Stay Safe!

Social Distancing With a Reactive Dog (pt1) – Exercising a Reactive Dog

The first thing that came straight to the front of many dog owners when told about self-isolation was “how do I go about exercising a reactive dog indoors?!”. Exercise is an important part of a dogs life, so with having to self-isolate and spend less time outside what does this mean for reactive dogs and dogs in general? Thankfully there are many options when it comes to exercising a reactive dog indoors which can fall under two categories, mental and physical exercise.


exercising a reactive dog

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Physical vs Mental Exercise

It is a popular myth that to exercise a reactive dog or any dog in general you have to get them running around by throwing something repeatedly for them to fetch. Running a dog around like this will tire them out and yes, a lot of physical exercise will tire out a dog but after a while that dog is going to adapt and develop more energy to keep up. In the end the more physical exercise a dog gets, the more his body will adapt.

Mental exercise and stimulation is an untapped goldmine for many unknowing dog owners. There ware various ways in which you can stimulate and challenge a dog mentally, getting them thinking and exercising the mind which is very powerful in tiring out a dog!

Even though we both love being outside, I found that the best way to exercise Jasper focuses a lot on indoor work. This doesn’t mean I’ll keep him inside all day and not take him out at all, it just means that we balance structured exercise with unstructured exercise and then mental exercise with physical exercise.

Dogs store energy for time they’ll need it the most, when you encounter a trigger and your dog reacts, that is one of those moments. Exercising a reactive dog both mentally and physically before going for an actual walk will work on depleting these levels and help give you a smoother walk.

Indoor exercise has many benefits to exercise a reactive dog, firstly it’s a safe zone with little to no distractions (or at least ones you can control), secondly there are no triggers inside the house to work your dog up and you can control the length of them too without having to go all the way home.


Alternative Ways to Exercise a Reactive Dog

Ideas for physical exercise

When we think of exercising a reactive dog we think of the physical, but little do people know that this can be too overstimulating for the dog. Activities such as fetch or tug that activate the prey drive can work up the dog. If using these methods, relax your dog after or split it up with self-control and obedience to keep your dog thinking instead of just running around back and forth.  Below are a list of exercises you can go through with your dog for physical stimulation.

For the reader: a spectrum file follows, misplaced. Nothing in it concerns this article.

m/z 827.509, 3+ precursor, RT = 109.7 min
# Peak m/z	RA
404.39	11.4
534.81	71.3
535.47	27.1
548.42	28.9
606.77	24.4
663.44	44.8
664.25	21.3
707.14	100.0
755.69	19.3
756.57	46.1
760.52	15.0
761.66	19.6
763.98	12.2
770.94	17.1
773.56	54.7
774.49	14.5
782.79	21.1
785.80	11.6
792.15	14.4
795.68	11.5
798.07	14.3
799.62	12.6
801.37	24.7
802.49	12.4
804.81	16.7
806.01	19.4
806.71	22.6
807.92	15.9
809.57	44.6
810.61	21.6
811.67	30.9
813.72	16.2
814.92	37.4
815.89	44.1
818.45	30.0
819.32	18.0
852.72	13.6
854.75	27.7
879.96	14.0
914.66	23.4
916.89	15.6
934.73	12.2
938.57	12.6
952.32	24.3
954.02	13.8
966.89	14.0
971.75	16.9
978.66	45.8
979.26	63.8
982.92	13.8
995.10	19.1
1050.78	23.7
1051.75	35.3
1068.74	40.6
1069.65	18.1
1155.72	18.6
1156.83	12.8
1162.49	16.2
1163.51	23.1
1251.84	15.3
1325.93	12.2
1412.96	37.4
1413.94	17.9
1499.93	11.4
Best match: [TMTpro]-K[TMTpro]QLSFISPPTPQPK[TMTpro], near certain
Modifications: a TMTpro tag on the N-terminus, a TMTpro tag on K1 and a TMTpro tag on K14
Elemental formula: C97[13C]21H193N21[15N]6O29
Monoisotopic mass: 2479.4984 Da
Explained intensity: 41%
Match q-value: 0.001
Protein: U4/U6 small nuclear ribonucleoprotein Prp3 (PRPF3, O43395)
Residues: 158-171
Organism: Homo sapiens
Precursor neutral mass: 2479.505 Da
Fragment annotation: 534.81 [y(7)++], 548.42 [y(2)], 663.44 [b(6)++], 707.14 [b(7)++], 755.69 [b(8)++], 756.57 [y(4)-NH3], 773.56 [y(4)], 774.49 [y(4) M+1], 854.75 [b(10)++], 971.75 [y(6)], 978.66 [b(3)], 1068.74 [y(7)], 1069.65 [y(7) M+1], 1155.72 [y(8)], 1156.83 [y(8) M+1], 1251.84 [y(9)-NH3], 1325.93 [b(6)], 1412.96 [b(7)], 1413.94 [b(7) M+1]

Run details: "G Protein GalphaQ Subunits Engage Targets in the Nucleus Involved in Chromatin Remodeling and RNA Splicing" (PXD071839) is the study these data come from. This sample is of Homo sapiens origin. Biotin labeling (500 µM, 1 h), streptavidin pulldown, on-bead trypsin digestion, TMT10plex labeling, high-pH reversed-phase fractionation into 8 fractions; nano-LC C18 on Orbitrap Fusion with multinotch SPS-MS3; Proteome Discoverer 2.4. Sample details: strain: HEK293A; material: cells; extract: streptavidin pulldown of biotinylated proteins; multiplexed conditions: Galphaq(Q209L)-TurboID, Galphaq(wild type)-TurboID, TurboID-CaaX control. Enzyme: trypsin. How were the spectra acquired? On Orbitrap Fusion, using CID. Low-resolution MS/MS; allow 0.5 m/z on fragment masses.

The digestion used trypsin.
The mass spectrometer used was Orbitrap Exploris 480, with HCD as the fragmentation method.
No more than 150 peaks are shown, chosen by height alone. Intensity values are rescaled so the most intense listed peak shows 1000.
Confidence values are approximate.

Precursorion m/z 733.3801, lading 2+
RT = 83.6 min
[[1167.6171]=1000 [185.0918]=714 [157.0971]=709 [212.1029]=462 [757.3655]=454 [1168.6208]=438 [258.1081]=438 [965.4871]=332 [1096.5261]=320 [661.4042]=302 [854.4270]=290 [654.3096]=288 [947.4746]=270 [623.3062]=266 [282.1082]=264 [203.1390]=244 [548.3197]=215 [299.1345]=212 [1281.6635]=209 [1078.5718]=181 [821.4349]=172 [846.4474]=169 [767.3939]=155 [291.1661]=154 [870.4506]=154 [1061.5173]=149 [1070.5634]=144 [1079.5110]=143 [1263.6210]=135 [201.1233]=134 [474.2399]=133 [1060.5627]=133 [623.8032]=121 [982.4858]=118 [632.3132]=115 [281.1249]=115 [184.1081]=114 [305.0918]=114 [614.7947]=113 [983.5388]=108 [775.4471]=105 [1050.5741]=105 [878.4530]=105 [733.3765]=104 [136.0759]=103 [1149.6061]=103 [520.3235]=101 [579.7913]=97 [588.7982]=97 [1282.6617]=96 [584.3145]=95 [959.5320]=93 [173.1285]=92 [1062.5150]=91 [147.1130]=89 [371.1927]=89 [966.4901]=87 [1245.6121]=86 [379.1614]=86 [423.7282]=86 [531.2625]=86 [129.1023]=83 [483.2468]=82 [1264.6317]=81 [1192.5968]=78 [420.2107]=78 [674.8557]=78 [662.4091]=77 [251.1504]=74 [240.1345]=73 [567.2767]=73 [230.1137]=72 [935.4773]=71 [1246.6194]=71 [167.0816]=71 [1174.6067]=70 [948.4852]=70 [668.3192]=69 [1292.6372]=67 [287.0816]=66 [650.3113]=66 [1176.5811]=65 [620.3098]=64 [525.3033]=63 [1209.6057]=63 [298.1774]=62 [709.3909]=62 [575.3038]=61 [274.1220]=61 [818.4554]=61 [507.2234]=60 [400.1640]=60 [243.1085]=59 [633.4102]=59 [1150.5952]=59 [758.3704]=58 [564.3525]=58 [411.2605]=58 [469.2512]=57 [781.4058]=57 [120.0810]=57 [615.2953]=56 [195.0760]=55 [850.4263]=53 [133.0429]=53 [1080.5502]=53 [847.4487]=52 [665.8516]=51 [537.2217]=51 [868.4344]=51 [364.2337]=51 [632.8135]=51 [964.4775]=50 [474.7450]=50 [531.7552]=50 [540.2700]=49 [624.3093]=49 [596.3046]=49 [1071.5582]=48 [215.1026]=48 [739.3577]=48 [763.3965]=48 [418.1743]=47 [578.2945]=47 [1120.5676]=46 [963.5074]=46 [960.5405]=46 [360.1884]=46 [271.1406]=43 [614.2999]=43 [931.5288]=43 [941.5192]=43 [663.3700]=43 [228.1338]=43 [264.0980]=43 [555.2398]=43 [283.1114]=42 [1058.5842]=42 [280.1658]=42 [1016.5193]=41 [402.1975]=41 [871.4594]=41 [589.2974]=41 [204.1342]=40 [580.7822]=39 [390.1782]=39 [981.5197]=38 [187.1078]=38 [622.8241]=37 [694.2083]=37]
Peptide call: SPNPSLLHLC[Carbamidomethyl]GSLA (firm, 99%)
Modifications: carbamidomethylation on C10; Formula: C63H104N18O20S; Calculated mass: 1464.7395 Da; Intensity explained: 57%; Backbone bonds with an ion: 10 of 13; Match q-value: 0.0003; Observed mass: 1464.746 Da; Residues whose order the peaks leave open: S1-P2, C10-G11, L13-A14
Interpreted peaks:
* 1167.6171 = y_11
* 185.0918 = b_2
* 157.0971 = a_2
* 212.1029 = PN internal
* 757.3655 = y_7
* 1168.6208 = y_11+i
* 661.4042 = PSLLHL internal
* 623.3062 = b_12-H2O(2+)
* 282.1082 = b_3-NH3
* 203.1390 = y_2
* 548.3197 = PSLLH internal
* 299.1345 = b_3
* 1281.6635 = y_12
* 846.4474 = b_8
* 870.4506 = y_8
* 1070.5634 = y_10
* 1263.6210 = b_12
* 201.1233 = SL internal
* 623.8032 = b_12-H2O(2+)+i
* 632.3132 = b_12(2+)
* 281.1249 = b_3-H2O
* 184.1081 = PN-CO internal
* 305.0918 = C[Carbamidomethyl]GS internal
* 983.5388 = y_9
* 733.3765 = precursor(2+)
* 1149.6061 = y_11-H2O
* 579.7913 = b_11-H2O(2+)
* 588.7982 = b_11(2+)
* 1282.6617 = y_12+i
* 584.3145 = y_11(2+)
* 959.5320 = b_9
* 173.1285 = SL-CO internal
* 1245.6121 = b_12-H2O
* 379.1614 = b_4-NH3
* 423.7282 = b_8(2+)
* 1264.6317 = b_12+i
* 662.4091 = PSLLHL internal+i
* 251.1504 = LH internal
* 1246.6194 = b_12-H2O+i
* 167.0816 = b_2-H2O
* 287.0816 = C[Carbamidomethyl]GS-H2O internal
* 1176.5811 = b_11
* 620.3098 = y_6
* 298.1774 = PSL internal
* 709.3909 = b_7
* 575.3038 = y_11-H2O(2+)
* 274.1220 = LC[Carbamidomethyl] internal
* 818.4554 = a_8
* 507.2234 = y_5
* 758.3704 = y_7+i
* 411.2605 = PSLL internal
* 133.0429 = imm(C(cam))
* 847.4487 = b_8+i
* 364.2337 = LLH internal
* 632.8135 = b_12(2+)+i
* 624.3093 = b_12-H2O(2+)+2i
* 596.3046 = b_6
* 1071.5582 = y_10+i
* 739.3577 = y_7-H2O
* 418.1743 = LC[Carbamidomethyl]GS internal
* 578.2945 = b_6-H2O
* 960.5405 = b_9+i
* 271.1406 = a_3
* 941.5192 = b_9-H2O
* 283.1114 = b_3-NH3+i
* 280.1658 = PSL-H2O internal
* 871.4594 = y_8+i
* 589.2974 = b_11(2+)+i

• Stair running

If you have this option then this is a great way to burn some excess energy off your dog at any time during the day. It doesn’t have doesn’t have to be long and can be done before a walk as a “warm-up” for the dog.

  • Tug of war

I love anything that I can get involved with when it comes to Jasper and tug of war is at the top of my list.

You can incorporate some basic obedience and impulse control skills such as sitting and waiting patiently and even more advanced skills before rewarding with a game of tug which starts to use up more of that mental energy.

Your dog may growl during play but this is a pleasure sound “I’m loving this”. The only thing to keep in mind is that you need to use impulse control and have your dog wait before you are ready, this calms them down between games and once again reduces accident rate.

  • Targeting

Targeting is getting your dog to touch their nose to the palm of your hand…like a target. So how does this fit in with exercise? This is another activity I love doing with Jasper because it’s interactive. You put up a hand like a target and then you switch hand. Slowly increase difficulty until you are running to the other end of the room while your dog tries to keep up.

  • Flirt Pole

Probably the most useful for burning energy in the physical exercise category. The flirt pole is a pole with a long piece of string and attached is a rag, toy or object. You can easily make one yourself and it’s so easy to use.

All you have to do is swing it around and watch your dog chase, you can change the height speed and direction in an instant, getting your dog to do the same as it tries to win this game.

Although it is a great energy burner, this is another one that stimulates the prey drive so keep an eye on your dog and when they get too excited either calm them down or stop the game altogether.

Ideas For Mental Exercise